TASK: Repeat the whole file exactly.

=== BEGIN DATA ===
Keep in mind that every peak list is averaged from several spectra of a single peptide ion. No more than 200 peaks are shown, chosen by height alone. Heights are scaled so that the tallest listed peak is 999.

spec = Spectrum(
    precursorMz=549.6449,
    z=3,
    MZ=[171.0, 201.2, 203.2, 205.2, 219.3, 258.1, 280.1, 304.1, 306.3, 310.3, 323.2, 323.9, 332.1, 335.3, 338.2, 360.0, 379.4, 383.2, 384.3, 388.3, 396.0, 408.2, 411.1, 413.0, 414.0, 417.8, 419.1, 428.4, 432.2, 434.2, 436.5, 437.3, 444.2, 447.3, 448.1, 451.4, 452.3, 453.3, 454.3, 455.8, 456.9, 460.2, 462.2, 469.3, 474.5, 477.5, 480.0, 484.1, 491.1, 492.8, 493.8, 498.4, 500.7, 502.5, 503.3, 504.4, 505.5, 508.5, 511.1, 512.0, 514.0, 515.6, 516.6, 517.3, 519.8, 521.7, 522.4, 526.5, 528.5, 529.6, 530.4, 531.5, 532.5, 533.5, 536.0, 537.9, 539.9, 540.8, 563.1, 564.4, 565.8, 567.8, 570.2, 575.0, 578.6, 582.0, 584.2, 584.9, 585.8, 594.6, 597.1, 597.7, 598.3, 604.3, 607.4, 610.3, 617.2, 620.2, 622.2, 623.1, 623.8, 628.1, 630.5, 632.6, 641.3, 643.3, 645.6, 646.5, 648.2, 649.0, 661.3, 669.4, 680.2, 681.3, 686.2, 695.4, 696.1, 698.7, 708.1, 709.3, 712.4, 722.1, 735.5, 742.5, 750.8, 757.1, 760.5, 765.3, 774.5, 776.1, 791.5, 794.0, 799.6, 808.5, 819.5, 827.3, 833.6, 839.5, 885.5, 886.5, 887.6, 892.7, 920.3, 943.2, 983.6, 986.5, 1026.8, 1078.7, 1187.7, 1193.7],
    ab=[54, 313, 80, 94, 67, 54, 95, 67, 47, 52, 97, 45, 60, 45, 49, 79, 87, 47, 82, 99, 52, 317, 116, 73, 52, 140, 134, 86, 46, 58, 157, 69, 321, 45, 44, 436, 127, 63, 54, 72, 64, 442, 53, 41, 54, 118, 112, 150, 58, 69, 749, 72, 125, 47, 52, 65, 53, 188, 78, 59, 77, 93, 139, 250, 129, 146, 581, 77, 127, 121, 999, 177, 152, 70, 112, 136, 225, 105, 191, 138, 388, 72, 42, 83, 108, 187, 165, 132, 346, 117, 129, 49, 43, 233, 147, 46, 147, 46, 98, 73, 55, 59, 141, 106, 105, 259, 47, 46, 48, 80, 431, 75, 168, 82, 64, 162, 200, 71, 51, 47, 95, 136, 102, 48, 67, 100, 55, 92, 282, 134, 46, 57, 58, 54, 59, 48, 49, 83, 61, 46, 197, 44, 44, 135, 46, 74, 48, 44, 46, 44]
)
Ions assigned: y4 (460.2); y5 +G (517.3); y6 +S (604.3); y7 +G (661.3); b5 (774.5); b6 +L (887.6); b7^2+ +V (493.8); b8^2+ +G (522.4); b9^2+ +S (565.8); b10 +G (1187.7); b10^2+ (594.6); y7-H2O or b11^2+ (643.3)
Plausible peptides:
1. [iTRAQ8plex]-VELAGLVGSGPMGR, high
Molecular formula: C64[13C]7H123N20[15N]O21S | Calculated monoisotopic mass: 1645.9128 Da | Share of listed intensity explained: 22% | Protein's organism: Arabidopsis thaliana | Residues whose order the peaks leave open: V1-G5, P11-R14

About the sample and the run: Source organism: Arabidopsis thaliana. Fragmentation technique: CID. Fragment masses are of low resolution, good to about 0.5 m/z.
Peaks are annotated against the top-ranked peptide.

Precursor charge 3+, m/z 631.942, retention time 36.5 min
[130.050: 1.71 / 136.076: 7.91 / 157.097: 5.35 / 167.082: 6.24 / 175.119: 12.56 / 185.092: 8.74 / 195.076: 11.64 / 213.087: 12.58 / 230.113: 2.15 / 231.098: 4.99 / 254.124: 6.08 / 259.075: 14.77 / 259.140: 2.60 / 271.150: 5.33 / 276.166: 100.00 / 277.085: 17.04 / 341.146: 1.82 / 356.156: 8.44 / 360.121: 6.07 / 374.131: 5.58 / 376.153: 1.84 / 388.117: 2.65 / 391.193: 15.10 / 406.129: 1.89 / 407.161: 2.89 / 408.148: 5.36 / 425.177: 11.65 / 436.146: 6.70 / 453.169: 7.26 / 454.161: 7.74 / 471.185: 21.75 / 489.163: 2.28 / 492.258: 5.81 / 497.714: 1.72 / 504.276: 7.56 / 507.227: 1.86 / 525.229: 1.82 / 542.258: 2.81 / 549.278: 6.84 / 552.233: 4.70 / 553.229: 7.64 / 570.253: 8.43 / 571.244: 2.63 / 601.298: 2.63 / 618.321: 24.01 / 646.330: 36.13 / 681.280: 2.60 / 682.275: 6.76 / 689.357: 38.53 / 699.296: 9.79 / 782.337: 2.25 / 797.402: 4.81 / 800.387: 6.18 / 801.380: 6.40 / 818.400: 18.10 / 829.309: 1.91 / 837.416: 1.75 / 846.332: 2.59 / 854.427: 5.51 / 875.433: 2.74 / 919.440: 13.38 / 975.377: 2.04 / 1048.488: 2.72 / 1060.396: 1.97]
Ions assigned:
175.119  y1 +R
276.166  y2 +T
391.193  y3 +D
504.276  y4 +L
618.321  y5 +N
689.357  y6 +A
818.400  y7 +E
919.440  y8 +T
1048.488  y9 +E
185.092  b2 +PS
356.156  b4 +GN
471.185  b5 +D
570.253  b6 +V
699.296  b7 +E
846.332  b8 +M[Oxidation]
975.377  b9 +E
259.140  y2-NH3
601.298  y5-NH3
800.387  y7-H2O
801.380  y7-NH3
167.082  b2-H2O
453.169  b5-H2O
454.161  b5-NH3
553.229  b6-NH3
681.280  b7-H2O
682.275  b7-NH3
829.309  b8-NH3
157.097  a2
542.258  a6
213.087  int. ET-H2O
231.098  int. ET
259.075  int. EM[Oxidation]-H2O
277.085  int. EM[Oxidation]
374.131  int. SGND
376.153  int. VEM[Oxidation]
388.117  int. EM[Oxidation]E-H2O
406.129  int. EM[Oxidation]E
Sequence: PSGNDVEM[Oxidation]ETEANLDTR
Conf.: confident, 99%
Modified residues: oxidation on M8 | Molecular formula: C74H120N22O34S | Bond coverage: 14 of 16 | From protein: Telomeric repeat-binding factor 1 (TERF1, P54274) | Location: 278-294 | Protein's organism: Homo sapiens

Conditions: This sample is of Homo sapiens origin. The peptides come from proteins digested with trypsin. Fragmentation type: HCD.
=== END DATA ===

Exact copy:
Keep in mind that every peak list is averaged from several spectra of a single peptide ion. No more than 200 peaks are shown, chosen by height alone. Heights are scaled so that the tallest listed peak is 999.

spec = Spectrum(
    precursorMz=549.6449,
    z=3,
    MZ=[171.0, 201.2, 203.2, 205.2, 219.3, 258.1, 280.1, 304.1, 306.3, 310.3, 323.2, 323.9, 332.1, 335.3, 338.2, 360.0, 379.4, 383.2, 384.3, 388.3, 396.0, 408.2, 411.1, 413.0, 414.0, 417.8, 419.1, 428.4, 432.2, 434.2, 436.5, 437.3, 444.2, 447.3, 448.1, 451.4, 452.3, 453.3, 454.3, 455.8, 456.9, 460.2, 462.2, 469.3, 474.5, 477.5, 480.0, 484.1, 491.1, 492.8, 493.8, 498.4, 500.7, 502.5, 503.3, 504.4, 505.5, 508.5, 511.1, 512.0, 514.0, 515.6, 516.6, 517.3, 519.8, 521.7, 522.4, 526.5, 528.5, 529.6, 530.4, 531.5, 532.5, 533.5, 536.0, 537.9, 539.9, 540.8, 563.1, 564.4, 565.8, 567.8, 570.2, 575.0, 578.6, 582.0, 584.2, 584.9, 585.8, 594.6, 597.1, 597.7, 598.3, 604.3, 607.4, 610.3, 617.2, 620.2, 622.2, 623.1, 623.8, 628.1, 630.5, 632.6, 641.3, 643.3, 645.6, 646.5, 648.2, 649.0, 661.3, 669.4, 680.2, 681.3, 686.2, 695.4, 696.1, 698.7, 708.1, 709.3, 712.4, 722.1, 735.5, 742.5, 750.8, 757.1, 760.5, 765.3, 774.5, 776.1, 791.5, 794.0, 799.6, 808.5, 819.5, 827.3, 833.6, 839.5, 885.5, 886.5, 887.6, 892.7, 920.3, 943.2, 983.6, 986.5, 1026.8, 1078.7, 1187.7, 1193.7],
    ab=[54, 313, 80, 94, 67, 54, 95, 67, 47, 52, 97, 45, 60, 45, 49, 79, 87, 47, 82, 99, 52, 317, 116, 73, 52, 140, 134, 86, 46, 58, 157, 69, 321, 45, 44, 436, 127, 63, 54, 72, 64, 442, 53, 41, 54, 118, 112, 150, 58, 69, 749, 72, 125, 47, 52, 65, 53, 188, 78, 59, 77, 93, 139, 250, 129, 146, 581, 77, 127, 121, 999, 177, 152, 70, 112, 136, 225, 105, 191, 138, 388, 72, 42, 83, 108, 187, 165, 132, 346, 117, 129, 49, 43, 233, 147, 46, 147, 46, 98, 73, 55, 59, 141, 106, 105, 259, 47, 46, 48, 80, 431, 75, 168, 82, 64, 162, 200, 71, 51, 47, 95, 136, 102, 48, 67, 100, 55, 92, 282, 134, 46, 57, 58, 54, 59, 48, 49, 83, 61, 46, 197, 44, 44, 135, 46, 74, 48, 44, 46, 44]
)
Ions assigned: y4 (460.2); y5 +G (517.3); y6 +S (604.3); y7 +G (661.3); b5 (774.5); b6 +L (887.6); b7^2+ +V (493.8); b8^2+ +G (522.4); b9^2+ +S (565.8); b10 +G (1187.7); b10^2+ (594.6); y7-H2O or b11^2+ (643.3)
Plausible peptides:
1. [iTRAQ8plex]-VELAGLVGSGPMGR, high
Molecular formula: C64[13C]7H123N20[15N]O21S | Calculated monoisotopic mass: 1645.9128 Da | Share of listed intensity explained: 22% | Protein's organism: Arabidopsis thaliana | Residues whose order the peaks leave open: V1-G5, P11-R14

About the sample and the run: Source organism: Arabidopsis thaliana. Fragmentation technique: CID. Fragment masses are of low resolution, good to about 0.5 m/z.
Peaks are annotated against the top-ranked peptide.

Precursor charge 3+, m/z 631.942, retention time 36.5 min
[130.050: 1.71 / 136.076: 7.91 / 157.097: 5.35 / 167.082: 6.24 / 175.119: 12.56 / 185.092: 8.74 / 195.076: 11.64 / 213.087: 12.58 / 230.113: 2.15 / 231.098: 4.99 / 254.124: 6.08 / 259.075: 14.77 / 259.140: 2.60 / 271.150: 5.33 / 276.166: 100.00 / 277.085: 17.04 / 341.146: 1.82 / 356.156: 8.44 / 360.121: 6.07 / 374.131: 5.58 / 376.153: 1.84 / 388.117: 2.65 / 391.193: 15.10 / 406.129: 1.89 / 407.161: 2.89 / 408.148: 5.36 / 425.177: 11.65 / 436.146: 6.70 / 453.169: 7.26 / 454.161: 7.74 / 471.185: 21.75 / 489.163: 2.28 / 492.258: 5.81 / 497.714: 1.72 / 504.276: 7.56 / 507.227: 1.86 / 525.229: 1.82 / 542.258: 2.81 / 549.278: 6.84 / 552.233: 4.70 / 553.229: 7.64 / 570.253: 8.43 / 571.244: 2.63 / 601.298: 2.63 / 618.321: 24.01 / 646.330: 36.13 / 681.280: 2.60 / 682.275: 6.76 / 689.357: 38.53 / 699.296: 9.79 / 782.337: 2.25 / 797.402: 4.81 / 800.387: 6.18 / 801.380: 6.40 / 818.400: 18.10 / 829.309: 1.91 / 837.416: 1.75 / 846.332: 2.59 / 854.427: 5.51 / 875.433: 2.74 / 919.440: 13.38 / 975.377: 2.04 / 1048.488: 2.72 / 1060.396: 1.97]
Ions assigned:
175.119  y1 +R
276.166  y2 +T
391.193  y3 +D
504.276  y4 +L
618.321  y5 +N
689.357  y6 +A
818.400  y7 +E
919.440  y8 +T
1048.488  y9 +E
185.092  b2 +PS
356.156  b4 +GN
471.185  b5 +D
570.253  b6 +V
699.296  b7 +E
846.332  b8 +M[Oxidation]
975.377  b9 +E
259.140  y2-NH3
601.298  y5-NH3
800.387  y7-H2O
801.380  y7-NH3
167.082  b2-H2O
453.169  b5-H2O
454.161  b5-NH3
553.229  b6-NH3
681.280  b7-H2O
682.275  b7-NH3
829.309  b8-NH3
157.097  a2
542.258  a6
213.087  int. ET-H2O
231.098  int. ET
259.075  int. EM[Oxidation]-H2O
277.085  int. EM[Oxidation]
374.131  int. SGND
376.153  int. VEM[Oxidation]
388.117  int. EM[Oxidation]E-H2O
406.129  int. EM[Oxidation]E
Sequence: PSGNDVEM[Oxidation]ETEANLDTR
Conf.: confident, 99%
Modified residues: oxidation on M8 | Molecular formula: C74H120N22O34S | Bond coverage: 14 of 16 | From protein: Telomeric repeat-binding factor 1 (TERF1, P54274) | Location: 278-294 | Protein's organism: Homo sapiens

Conditions: This sample is of Homo sapiens origin. The peptides come from proteins digested with trypsin. Fragmentation type: HCD.